Myrtle the Turtle by Chris Jones - {Book tour review}

Welcome to my blog today where I will be sharing a review with you for the lovely children's book Myrtle the Turtle. Thank you to love books tours for allowing me a copy of this book to enjoy and review. All thoughts and opinions are my own.



Blurb

Did you know there are only around 700 hawksbill turtles left on the planet? Myrtle is one such turtle.

This beautiful children’s picture book tells her story and introduces us to the challenges climate change poses for these beautiful creatures. Narrated through perfect rhyme, Myrtle’s story blends positivity with a dose of realism.

Climate change is something none of us can ignore. Yet the story of Myrtle does not seek to scare or intimidate young minds. Rather, the message is of hope and inspiration.

Explore this beautiful and heart-warming story that champions the beauty of our normal world and the wonders of conservation.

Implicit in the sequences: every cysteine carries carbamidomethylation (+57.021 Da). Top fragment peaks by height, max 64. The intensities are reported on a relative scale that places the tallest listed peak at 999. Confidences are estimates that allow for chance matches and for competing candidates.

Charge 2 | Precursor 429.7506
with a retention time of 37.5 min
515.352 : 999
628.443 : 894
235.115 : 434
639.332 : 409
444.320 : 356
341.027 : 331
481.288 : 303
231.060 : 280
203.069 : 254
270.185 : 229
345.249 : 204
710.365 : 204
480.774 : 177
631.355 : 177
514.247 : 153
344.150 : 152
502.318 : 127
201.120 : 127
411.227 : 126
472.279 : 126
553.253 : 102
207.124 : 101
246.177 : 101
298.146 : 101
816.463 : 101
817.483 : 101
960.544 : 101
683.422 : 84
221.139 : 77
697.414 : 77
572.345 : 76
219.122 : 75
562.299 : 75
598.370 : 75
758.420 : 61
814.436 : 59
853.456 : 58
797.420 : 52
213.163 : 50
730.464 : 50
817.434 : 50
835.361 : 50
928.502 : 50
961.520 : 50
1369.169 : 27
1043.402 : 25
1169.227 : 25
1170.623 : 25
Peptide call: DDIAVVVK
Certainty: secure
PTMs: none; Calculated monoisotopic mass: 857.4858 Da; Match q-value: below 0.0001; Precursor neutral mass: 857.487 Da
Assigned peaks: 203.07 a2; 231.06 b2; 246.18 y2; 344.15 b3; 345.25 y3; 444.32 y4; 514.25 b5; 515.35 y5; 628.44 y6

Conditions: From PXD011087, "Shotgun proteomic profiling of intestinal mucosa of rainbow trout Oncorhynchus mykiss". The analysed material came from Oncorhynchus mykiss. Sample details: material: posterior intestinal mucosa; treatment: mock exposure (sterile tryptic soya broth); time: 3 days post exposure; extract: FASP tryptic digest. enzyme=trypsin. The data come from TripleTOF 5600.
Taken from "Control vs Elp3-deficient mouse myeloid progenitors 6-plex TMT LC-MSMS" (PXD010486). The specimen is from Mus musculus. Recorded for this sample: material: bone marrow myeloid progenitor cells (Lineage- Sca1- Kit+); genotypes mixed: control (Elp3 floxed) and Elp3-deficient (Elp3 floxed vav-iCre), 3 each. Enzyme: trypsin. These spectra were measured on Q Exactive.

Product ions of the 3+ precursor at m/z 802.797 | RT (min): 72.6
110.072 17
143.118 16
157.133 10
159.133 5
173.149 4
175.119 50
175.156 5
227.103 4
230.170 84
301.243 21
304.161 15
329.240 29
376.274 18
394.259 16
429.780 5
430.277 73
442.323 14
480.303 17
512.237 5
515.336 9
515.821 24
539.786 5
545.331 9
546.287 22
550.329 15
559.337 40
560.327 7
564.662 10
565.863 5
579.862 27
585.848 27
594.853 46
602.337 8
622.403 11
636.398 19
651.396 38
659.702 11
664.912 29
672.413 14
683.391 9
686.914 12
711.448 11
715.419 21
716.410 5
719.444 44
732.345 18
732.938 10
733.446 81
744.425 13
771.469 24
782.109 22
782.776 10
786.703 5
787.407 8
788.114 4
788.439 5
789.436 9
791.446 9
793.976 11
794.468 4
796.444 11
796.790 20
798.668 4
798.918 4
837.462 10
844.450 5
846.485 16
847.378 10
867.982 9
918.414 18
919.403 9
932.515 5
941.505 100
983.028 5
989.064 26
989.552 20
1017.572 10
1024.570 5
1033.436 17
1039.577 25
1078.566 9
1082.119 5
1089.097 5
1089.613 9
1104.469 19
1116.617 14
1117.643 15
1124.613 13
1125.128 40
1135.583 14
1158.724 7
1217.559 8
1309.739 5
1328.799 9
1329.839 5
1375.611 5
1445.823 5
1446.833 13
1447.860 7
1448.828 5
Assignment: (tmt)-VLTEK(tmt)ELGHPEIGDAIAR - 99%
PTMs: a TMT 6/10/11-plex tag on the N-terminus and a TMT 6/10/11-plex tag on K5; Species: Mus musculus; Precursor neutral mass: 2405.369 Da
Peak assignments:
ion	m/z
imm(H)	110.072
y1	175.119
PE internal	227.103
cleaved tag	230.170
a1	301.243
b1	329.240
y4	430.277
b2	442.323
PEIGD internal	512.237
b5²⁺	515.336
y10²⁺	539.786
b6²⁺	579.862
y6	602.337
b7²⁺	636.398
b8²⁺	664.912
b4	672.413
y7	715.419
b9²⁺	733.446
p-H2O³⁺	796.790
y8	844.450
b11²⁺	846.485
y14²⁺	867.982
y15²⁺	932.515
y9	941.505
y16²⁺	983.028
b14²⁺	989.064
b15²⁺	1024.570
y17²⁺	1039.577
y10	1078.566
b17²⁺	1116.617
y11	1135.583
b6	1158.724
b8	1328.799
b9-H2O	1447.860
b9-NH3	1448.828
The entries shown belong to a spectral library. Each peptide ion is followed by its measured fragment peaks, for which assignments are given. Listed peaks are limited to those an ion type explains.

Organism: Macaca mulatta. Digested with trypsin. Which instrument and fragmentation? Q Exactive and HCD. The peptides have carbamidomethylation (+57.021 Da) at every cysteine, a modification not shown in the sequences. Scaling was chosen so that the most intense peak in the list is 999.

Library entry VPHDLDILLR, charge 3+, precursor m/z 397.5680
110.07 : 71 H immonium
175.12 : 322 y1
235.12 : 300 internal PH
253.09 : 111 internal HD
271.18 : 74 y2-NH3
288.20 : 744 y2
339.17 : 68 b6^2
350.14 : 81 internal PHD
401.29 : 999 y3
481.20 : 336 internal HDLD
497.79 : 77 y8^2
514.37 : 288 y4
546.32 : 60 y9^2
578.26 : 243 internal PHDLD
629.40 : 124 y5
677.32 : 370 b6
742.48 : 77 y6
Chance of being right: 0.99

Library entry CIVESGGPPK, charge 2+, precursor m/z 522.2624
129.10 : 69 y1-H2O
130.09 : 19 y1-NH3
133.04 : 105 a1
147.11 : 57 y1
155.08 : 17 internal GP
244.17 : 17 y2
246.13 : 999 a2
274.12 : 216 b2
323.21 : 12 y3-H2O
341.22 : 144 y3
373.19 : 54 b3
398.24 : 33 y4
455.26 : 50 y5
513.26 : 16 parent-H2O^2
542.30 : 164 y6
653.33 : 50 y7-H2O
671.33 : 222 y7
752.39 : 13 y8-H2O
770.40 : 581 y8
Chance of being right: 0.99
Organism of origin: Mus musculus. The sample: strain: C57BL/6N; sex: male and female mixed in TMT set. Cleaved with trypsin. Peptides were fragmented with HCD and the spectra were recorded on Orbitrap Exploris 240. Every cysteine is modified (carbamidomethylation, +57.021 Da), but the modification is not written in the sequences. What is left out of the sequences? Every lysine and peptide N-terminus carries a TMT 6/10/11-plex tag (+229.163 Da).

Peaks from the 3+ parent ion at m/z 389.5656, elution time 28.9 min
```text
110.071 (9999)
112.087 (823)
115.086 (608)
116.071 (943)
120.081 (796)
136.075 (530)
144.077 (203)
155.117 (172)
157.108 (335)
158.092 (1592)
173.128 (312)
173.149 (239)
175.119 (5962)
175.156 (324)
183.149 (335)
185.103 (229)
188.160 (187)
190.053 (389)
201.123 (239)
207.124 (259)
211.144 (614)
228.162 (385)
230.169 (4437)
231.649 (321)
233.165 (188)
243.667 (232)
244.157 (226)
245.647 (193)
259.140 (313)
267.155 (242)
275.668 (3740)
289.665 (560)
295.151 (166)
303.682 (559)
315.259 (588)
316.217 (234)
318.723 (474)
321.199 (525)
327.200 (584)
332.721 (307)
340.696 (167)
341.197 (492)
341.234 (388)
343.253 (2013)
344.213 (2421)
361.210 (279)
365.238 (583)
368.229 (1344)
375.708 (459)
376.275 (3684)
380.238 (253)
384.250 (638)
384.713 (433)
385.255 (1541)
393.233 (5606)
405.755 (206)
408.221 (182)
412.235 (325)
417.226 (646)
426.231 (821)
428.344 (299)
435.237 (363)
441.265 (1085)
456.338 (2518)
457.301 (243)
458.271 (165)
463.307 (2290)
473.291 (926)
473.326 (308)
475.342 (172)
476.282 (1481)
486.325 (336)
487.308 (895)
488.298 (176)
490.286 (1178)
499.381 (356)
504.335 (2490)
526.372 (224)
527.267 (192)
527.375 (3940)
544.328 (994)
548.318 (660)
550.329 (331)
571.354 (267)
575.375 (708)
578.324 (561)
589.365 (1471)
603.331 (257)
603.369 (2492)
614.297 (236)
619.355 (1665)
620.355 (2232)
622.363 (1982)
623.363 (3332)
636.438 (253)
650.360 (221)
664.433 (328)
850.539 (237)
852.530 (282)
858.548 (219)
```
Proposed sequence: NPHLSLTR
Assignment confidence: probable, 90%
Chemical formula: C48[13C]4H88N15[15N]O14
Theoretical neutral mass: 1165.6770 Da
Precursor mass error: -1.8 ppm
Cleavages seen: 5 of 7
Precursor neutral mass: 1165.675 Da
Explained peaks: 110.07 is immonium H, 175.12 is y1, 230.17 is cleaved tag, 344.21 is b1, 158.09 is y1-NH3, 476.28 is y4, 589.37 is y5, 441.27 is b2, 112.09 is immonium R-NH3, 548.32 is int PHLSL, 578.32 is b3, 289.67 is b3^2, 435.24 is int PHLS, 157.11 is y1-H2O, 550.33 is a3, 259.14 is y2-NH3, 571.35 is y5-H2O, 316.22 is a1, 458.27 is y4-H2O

Recommended age group is 3-9.


My thoughts

I read this book with my 4 year old as a bedtime story and we really enjoyed it. The illustrations are beautiful and the book is written in rhyme which makes it really lovely to listen to and enjoy. The book was filled with little facts about Hawksbill turtles and their plight. At one point I was slightly worried that the capturing of her friend Ralphie, I was worried that it would upset my son as he is quite sensitive and the detail was quite honest and sad, but he took it fairly well.


The book spans over decades to show how the world has changed and how things have become much more difficult for marine life in that time. It discussed the change in the climate and the sea levels as well as plastic pollution, all in a way that opened up for discussion with children about what is happening in our world today. I would like to add this book to our school library as I think it is a great way to discuss the topic of climate change and global warming as well as pollution with our children, in a way that can help us begin to come up with some solutions for our future generations. I enjoyed the positive ending and the suggestion that our children will be the ones to save the world and make the changes we need. As this is certainly the case.


"As you go through your life, we hope you....
see and enjoy nature with your own eyes,
listen to scientists with your own ears,
and then make up your own mind."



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